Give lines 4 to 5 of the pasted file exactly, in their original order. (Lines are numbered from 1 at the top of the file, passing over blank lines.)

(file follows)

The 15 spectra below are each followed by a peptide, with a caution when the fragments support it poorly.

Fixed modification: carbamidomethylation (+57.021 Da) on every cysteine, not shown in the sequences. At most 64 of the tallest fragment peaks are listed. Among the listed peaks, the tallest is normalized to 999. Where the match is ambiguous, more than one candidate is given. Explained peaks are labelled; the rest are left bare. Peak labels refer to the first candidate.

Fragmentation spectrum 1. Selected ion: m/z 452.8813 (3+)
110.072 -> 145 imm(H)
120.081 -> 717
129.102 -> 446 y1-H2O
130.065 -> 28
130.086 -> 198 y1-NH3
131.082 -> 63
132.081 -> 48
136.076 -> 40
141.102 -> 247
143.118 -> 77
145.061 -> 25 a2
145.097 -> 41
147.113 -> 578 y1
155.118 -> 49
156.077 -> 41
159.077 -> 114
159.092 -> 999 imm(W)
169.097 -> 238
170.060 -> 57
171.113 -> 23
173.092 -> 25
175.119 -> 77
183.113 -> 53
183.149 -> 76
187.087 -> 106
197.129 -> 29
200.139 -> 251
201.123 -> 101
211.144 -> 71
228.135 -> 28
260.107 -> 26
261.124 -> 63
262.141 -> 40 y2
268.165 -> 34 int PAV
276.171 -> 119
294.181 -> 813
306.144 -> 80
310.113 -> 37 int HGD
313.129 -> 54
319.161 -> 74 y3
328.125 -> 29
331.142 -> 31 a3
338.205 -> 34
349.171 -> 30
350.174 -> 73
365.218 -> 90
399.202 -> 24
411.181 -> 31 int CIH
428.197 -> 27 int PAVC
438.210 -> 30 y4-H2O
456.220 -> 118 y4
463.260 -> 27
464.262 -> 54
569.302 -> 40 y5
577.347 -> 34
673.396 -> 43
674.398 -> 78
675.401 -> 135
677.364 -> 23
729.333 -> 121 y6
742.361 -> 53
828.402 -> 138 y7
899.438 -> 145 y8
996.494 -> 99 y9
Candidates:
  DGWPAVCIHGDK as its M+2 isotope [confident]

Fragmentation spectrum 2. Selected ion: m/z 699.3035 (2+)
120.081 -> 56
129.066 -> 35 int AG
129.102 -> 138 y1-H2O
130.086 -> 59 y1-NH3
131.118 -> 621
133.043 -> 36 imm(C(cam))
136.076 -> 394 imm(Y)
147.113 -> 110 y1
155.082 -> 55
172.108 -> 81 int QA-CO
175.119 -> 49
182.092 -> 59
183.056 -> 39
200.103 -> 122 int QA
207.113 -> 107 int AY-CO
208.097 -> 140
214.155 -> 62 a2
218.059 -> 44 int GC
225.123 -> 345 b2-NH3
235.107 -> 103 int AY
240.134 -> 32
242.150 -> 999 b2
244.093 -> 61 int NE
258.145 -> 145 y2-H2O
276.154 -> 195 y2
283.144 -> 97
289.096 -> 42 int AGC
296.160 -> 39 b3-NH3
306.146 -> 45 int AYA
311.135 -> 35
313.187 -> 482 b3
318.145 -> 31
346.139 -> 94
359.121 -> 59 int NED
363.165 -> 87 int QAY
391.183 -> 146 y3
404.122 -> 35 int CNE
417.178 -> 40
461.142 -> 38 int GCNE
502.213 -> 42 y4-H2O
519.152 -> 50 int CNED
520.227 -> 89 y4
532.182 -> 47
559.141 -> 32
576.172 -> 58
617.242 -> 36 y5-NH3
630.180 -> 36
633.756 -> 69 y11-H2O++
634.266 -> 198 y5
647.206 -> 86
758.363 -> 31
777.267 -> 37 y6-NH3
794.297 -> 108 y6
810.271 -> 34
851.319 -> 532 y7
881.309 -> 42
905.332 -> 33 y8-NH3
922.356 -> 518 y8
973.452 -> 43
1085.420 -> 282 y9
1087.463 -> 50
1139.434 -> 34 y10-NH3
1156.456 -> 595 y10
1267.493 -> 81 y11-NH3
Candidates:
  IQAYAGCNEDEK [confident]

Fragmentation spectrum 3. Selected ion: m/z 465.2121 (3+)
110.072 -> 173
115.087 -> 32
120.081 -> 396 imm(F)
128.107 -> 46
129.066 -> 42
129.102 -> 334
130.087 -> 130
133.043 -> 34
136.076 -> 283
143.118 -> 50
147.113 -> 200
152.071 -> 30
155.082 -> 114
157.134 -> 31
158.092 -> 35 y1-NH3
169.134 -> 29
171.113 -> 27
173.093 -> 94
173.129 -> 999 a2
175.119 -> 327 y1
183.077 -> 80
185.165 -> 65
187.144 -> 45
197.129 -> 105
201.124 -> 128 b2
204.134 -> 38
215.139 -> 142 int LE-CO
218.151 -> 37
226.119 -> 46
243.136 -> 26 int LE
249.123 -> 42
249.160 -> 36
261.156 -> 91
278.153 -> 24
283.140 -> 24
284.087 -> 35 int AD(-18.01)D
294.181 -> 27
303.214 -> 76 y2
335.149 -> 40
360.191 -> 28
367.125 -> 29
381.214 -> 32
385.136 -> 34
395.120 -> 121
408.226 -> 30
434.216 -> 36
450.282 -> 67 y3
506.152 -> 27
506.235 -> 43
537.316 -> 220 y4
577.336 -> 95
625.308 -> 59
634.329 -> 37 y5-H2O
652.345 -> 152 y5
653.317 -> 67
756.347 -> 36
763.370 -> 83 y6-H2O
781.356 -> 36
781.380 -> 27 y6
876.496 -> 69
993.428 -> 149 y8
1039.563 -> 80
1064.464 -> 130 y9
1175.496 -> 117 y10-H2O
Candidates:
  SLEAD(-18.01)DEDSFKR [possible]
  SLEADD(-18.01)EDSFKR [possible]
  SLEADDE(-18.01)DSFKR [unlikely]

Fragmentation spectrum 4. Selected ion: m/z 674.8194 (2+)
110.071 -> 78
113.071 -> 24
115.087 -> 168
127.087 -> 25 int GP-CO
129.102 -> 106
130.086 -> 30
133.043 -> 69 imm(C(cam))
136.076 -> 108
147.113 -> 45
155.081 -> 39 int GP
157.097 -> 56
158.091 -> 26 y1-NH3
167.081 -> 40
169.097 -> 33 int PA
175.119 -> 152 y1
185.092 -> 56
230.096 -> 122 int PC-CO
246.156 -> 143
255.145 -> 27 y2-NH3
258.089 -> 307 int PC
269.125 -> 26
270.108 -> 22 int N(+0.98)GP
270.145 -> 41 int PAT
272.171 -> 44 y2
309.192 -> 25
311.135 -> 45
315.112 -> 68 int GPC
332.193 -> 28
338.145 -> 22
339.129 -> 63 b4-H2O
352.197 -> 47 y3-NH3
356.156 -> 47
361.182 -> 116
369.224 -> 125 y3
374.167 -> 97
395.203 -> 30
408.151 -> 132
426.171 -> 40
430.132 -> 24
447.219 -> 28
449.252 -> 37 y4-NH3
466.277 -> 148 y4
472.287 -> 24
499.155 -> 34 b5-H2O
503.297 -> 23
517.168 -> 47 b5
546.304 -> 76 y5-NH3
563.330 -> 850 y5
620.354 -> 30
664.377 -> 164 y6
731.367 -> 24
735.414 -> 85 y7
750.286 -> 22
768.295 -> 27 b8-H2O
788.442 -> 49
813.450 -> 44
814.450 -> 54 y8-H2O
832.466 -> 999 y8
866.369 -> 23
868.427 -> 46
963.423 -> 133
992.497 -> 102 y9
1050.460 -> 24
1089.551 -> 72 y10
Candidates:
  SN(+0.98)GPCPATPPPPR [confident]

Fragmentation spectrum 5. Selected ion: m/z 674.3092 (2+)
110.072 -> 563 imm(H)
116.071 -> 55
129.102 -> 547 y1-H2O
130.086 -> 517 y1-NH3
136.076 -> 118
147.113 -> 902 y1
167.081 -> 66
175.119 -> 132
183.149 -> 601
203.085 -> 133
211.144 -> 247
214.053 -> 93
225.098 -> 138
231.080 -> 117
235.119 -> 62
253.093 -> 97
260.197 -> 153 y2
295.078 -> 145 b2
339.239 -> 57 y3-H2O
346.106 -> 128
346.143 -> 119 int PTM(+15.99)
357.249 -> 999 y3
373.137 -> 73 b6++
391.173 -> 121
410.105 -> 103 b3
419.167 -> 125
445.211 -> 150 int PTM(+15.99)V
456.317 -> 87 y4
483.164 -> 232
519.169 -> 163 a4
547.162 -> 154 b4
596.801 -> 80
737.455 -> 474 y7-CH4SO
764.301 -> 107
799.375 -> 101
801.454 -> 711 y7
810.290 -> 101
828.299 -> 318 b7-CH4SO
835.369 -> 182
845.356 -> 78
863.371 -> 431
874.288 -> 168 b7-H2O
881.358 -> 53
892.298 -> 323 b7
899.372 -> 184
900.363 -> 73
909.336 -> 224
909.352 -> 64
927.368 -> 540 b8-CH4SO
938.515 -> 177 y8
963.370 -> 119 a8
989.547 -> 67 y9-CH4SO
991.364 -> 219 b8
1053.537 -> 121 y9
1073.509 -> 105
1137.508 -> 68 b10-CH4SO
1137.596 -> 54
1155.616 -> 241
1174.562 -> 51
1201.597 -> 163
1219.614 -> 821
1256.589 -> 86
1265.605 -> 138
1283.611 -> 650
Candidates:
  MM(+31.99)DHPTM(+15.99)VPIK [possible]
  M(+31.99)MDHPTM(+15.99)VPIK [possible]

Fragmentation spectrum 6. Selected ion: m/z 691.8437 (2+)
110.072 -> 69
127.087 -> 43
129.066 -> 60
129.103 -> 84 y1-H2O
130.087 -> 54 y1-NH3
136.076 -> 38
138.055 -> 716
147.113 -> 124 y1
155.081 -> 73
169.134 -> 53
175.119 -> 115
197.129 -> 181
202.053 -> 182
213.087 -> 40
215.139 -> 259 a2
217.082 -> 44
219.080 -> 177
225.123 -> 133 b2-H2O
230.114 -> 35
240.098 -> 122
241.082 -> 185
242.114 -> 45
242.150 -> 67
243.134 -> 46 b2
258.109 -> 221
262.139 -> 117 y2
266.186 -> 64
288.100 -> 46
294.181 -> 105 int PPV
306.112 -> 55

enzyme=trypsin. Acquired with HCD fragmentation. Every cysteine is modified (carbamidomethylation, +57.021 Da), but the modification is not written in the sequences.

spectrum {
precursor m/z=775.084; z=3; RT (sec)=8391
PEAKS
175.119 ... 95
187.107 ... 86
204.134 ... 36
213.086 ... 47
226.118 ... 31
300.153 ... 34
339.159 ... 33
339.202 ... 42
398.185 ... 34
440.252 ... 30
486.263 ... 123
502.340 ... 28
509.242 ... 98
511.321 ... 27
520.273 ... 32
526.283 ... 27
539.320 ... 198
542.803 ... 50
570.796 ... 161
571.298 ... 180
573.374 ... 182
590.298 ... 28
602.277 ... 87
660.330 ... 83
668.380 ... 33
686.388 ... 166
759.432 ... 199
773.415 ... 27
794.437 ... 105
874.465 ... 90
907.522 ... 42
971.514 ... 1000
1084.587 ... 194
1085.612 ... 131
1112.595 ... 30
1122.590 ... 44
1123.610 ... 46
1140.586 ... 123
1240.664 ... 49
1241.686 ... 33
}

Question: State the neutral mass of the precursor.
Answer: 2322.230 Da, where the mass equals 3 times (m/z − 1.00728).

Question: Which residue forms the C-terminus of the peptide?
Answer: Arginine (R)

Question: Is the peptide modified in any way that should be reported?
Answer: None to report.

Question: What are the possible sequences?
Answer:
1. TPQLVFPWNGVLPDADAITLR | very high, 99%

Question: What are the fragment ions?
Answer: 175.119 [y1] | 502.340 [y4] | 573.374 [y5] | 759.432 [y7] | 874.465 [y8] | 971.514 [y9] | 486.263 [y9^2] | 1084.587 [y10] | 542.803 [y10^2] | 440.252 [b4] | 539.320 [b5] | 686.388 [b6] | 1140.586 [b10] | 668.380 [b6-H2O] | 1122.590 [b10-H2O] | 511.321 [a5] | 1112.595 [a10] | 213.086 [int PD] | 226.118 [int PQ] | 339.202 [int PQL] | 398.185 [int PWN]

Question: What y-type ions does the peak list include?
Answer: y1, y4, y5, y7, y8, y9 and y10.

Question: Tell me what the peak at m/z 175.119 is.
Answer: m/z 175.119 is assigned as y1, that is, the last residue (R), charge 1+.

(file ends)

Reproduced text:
110.072 -> 145 imm(H)
120.081 -> 717